Interview with Dr. Rob Swihart, Purdue University

Interview with Dr. Rob Swihart, Purdue University

Rob Swihart
Chair of the Graduate Committee
Purdue University, Department of Forestry and Natural Resources

Graduate Degrees Offered: Master of Science, Master of Science in Forestry, and Ph.D. in Fisheries and Aquatic Sciences; Forest Economics, Policy and Human Dimensions; Forest Measurement and Assessment/GIS,;Forest Biology and Silviculture; Genetics; Wildlife Science; Wood Products and Wood Products Manufacturing Technology.

1) When is the right time for someone to consider attending a graduate environmental program like yours?

Prospective students should consider applying in November or December for admission in the following fall term.

2) What are the top three reasons that students choose to pursue a graduate degree in your program's field of study?

  • To acquire skills and knowledge that will foster creative solutions to pressing natural resource problems
  • To broaden the scope of understanding and enable attainment of a higher level of scholarship and professionalism

3) When selecting prospective graduate students, what factors are considered by your admissions staff? Beyond the "basics" of good grades and GRE scores and a demonstrated commitment to their education, what makes an applicant stand out?

We are interested in evidence that a student has actively participated in scholarly pursuits that extend beyond the classroom and provide experience in research. We also look for evidence that the student is approaching graduate studies in a mature, focused fashion; i.e., we look for evidence that the applicant has done her homework and given her future careful thought. Finally, we look carefully for letters of recommendation that provide additional insight into the applicant's motivation, experience, and temperament.

4) What do you look for in a prospective student's background and/or essay (if one is required)?

A student's essay should convey concisely her objectives and a plan for how to attain those objectives. We look for specifics that indicate the extent to which a student has considered how the expertise of the faculty in the program complements the student's interests.

5) Does your department interview prospective students before admitting them? If so, what are you looking for in the interview?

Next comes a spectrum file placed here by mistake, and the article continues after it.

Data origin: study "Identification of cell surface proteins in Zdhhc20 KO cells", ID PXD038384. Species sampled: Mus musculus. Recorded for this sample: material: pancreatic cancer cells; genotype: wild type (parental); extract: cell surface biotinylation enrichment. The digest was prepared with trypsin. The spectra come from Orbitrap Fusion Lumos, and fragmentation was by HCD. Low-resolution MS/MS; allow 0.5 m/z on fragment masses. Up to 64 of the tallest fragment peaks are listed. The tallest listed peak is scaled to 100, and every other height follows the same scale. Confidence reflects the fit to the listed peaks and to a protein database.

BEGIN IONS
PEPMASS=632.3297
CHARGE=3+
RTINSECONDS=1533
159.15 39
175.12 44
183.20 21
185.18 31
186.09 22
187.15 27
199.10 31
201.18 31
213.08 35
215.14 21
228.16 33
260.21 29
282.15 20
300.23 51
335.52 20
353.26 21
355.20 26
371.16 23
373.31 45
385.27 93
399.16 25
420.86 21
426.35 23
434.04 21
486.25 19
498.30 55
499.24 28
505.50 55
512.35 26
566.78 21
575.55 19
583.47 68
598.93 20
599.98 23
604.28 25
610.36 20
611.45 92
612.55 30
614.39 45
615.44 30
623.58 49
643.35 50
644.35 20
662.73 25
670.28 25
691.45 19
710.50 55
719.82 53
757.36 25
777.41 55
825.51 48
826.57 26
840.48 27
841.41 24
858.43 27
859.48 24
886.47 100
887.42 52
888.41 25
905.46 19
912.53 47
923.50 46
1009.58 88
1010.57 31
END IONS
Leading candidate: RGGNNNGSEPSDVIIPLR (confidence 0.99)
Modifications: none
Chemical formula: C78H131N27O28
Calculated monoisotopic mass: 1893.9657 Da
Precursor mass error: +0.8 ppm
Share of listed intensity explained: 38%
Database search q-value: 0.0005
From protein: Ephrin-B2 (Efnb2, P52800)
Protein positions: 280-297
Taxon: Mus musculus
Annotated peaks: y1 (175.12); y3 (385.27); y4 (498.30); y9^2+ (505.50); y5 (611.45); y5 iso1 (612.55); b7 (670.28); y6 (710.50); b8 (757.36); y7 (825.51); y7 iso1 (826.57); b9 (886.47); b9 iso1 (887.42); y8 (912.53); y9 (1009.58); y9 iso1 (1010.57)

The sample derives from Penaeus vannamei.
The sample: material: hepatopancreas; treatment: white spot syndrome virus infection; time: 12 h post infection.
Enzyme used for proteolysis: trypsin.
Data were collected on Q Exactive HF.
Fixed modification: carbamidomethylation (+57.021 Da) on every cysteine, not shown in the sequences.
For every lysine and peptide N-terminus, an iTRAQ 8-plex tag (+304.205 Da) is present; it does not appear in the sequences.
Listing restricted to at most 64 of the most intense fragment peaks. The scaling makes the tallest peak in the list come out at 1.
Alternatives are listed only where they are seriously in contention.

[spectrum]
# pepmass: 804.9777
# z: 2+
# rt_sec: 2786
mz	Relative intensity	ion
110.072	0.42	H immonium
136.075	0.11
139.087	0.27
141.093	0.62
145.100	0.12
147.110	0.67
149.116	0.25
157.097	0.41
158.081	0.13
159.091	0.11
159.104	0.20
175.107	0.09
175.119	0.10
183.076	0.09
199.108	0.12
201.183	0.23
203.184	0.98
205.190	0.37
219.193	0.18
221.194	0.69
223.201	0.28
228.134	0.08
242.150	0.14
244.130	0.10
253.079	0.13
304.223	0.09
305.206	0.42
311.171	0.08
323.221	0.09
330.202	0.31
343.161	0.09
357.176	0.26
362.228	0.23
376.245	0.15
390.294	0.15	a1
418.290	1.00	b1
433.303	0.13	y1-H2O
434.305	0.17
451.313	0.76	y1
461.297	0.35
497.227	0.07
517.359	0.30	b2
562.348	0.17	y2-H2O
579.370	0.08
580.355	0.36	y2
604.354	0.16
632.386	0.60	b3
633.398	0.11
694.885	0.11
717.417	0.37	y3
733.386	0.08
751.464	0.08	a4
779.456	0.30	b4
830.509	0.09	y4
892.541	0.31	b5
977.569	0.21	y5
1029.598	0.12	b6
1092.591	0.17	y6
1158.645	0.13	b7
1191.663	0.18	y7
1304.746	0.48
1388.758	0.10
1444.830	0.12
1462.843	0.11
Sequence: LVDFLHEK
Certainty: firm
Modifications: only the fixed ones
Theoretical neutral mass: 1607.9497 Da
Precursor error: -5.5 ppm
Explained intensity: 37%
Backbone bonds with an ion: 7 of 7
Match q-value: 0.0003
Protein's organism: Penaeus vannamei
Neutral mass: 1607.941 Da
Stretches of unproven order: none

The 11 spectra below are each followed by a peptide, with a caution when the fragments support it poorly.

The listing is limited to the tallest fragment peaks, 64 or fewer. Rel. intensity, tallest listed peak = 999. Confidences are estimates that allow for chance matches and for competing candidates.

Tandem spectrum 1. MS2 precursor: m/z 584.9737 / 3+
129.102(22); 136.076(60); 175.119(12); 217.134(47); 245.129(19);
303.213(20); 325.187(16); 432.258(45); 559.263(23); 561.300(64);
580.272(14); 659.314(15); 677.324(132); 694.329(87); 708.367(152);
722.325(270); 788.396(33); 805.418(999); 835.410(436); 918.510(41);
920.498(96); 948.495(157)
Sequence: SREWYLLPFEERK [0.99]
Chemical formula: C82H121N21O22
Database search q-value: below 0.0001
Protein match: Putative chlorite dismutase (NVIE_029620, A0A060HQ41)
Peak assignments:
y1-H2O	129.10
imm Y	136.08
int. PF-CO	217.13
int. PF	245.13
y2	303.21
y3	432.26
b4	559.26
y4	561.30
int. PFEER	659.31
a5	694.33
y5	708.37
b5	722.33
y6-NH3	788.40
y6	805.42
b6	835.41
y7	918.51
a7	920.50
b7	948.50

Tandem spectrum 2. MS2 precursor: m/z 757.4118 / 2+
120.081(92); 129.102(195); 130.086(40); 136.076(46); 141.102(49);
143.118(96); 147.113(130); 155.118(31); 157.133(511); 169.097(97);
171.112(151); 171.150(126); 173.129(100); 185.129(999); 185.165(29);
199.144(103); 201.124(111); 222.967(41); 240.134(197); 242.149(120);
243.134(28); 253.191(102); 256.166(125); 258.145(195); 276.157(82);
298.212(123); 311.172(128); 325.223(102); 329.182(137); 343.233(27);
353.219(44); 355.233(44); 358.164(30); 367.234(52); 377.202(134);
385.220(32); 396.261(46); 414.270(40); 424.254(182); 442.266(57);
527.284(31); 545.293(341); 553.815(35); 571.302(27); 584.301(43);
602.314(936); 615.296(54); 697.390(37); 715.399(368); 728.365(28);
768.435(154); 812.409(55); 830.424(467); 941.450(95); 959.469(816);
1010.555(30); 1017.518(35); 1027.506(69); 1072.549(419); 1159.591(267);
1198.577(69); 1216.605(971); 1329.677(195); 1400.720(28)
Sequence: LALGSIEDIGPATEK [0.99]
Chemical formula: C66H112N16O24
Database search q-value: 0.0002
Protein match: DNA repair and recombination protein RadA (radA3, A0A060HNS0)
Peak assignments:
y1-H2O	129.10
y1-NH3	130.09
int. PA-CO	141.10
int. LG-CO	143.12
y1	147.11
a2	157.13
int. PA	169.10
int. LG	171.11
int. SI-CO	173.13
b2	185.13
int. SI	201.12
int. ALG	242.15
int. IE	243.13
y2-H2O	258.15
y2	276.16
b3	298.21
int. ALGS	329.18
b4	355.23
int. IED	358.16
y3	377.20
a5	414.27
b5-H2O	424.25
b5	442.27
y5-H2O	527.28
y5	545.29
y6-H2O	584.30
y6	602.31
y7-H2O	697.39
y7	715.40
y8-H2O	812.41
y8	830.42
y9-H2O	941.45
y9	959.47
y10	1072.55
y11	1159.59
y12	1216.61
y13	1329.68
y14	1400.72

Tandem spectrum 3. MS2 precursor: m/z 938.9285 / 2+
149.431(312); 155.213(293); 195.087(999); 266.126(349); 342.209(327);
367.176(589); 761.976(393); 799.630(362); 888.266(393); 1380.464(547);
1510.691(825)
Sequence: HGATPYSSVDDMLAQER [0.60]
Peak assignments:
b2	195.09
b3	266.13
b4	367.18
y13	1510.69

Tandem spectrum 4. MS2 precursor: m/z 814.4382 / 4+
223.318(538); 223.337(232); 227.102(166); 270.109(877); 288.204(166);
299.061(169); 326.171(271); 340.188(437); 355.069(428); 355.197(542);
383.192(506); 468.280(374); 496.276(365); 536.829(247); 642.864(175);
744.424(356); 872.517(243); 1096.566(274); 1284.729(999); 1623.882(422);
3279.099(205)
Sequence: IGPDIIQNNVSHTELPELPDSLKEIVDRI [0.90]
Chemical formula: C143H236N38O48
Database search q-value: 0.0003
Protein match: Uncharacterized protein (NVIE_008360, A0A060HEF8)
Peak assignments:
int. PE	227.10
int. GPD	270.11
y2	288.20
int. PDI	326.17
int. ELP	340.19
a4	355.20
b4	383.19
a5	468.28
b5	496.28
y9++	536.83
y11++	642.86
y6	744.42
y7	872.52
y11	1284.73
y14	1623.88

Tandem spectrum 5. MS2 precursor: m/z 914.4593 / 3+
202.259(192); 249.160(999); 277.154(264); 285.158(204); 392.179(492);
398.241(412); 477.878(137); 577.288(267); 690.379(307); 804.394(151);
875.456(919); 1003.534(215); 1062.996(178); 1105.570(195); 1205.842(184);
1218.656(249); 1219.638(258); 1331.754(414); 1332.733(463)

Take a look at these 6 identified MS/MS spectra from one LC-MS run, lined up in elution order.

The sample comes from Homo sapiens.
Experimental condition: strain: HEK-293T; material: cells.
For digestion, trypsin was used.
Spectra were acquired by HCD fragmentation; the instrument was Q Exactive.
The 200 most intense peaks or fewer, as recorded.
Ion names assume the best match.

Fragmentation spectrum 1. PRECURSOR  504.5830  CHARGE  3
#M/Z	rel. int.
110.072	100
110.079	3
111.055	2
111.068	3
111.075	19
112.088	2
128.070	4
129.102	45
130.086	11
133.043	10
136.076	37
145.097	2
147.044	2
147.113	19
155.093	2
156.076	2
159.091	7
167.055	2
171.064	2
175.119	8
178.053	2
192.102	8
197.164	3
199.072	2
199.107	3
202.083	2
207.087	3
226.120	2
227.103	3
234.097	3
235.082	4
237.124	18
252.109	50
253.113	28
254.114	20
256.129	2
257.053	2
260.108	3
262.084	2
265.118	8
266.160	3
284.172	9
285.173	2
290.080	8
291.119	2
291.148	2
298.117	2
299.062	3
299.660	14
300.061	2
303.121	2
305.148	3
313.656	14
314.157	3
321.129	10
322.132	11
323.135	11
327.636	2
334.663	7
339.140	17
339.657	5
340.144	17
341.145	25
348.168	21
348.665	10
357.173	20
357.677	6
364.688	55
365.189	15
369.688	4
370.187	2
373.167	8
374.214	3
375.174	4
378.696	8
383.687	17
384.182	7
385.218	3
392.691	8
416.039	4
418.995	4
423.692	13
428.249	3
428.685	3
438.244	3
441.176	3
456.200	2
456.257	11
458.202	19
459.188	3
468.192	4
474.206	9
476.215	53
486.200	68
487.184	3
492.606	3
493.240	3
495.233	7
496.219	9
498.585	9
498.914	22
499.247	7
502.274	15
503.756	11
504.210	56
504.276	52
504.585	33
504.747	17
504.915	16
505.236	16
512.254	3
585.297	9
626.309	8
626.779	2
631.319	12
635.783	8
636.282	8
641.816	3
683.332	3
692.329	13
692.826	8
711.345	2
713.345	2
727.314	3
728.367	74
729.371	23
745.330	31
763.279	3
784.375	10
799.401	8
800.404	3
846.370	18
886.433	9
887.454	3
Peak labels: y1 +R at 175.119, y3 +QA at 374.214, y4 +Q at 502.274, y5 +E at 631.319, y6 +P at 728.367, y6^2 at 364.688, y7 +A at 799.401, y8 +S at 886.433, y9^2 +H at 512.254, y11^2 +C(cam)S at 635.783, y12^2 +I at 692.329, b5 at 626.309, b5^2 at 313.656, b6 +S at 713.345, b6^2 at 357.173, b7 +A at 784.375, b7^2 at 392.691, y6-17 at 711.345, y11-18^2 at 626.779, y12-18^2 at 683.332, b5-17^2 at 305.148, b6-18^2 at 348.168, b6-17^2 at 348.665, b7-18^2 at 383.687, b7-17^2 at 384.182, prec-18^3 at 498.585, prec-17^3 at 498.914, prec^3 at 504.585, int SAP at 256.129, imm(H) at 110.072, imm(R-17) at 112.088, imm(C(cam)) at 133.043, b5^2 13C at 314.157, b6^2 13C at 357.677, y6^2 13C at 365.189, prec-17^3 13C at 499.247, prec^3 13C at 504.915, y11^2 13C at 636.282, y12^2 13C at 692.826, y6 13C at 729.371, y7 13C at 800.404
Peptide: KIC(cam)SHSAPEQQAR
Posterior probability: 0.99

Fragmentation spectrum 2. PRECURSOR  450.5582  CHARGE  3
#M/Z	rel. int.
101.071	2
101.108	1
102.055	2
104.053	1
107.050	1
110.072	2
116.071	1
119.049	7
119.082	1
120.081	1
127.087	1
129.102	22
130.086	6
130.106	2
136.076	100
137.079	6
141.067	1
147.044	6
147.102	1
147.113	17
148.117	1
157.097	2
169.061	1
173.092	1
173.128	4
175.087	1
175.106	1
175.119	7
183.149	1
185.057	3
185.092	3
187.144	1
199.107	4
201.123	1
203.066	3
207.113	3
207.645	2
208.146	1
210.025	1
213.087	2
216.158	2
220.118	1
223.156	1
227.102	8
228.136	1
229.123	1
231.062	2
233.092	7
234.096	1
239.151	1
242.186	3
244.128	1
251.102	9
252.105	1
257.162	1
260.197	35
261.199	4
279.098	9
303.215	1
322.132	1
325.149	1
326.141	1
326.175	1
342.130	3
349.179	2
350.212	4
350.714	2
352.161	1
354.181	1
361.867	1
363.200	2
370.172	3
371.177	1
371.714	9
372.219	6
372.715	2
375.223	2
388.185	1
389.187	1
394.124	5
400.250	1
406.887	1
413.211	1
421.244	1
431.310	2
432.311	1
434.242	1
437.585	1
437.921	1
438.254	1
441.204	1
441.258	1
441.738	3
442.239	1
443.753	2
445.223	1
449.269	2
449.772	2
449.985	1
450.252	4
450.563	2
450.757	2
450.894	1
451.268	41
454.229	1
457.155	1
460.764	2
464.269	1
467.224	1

Campus visits are strongly encouraged, and funds often are available to help defray a student's expenses. During an interview we gauge a student's grasp of current research topics, an ability to think analytically and communicate in an articulate manner, and the level of interest they display.

6) What three things can most likely DECREASE an applicant's chances of getting accepted?

  • Failure to submit all required documents by the deadline date.
  • Failure to submit all required documents by the deadline date.
  • Failure to submit all required documents by the deadline date.

7) Other than your program, in your opinion, what are the overall top three comparable graduate-level environmental programs in the United States? Do any outstanding International programs come to mind?

  • University of California, Davis
  • Virginia Polytechnic Institute and State University (Virginia Tech)
  • University of Georgia

8) What percentage of applicants do you accept into your program? In general, how selective are comparable graduate environmental programs?

We accept about 20% of applicants whose files receive reviews (ie, those whose files are complete and whose interests match at least one faculty member in our department).

9) Do you have any helpful statistics?

Successful applicants during the preceding year exhibited average GRE verbal and quantitative scores of 599 and 725, respectively, and an average GPA of 3.59. International students scored 592 on average for the TOEFL.

10) Do you have any other advice to offer for students who are trying to get accepted into a top graduate environmental program?

Do your homework when looking at graduate programs. Look for an advisor who is doing things of interest to you. Don't be afraid to contact individual faculty members. Start early, and be persistent!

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